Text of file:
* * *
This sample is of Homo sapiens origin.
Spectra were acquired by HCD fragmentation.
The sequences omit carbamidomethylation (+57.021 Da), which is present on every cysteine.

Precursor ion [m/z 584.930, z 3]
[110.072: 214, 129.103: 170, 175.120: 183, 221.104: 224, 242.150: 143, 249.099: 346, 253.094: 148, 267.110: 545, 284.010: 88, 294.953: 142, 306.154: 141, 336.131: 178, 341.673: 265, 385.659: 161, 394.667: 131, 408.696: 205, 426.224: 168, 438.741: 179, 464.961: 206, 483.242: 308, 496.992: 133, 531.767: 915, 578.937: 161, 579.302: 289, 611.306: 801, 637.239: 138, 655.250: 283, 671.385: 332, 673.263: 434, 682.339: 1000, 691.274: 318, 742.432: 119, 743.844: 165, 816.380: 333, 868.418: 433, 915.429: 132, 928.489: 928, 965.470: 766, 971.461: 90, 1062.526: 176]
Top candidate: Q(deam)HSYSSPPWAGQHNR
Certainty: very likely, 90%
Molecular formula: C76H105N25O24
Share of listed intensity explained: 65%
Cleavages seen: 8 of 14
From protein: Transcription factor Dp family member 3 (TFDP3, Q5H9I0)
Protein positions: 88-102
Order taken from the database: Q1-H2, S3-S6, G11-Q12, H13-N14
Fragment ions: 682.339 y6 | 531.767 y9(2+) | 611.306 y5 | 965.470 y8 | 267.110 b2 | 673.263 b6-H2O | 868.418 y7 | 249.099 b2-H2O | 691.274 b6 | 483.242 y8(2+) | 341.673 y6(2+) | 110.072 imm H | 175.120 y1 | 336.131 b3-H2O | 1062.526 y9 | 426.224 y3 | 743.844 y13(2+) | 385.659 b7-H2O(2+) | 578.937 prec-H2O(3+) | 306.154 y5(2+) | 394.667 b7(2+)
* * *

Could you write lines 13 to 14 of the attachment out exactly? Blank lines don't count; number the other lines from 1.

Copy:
Order taken from the database: Q1-H2, S3-S6, G11-Q12, H13-N14
Fragment ions: 682.339 y6 | 531.767 y9(2+) | 611.306 y5 | 965.470 y8 | 267.110 b2 | 673.263 b6-H2O | 868.418 y7 | 249.099 b2-H2O | 691.274 b6 | 483.242 y8(2+) | 341.673 y6(2+) | 110.072 imm H | 175.120 y1 | 336.131 b3-H2O | 1062.526 y9 | 426.224 y3 | 743.844 y13(2+) | 385.659 b7-H2O(2+) | 578.937 prec-H2O(3+) | 306.154 y5(2+) | 394.667 b7(2+)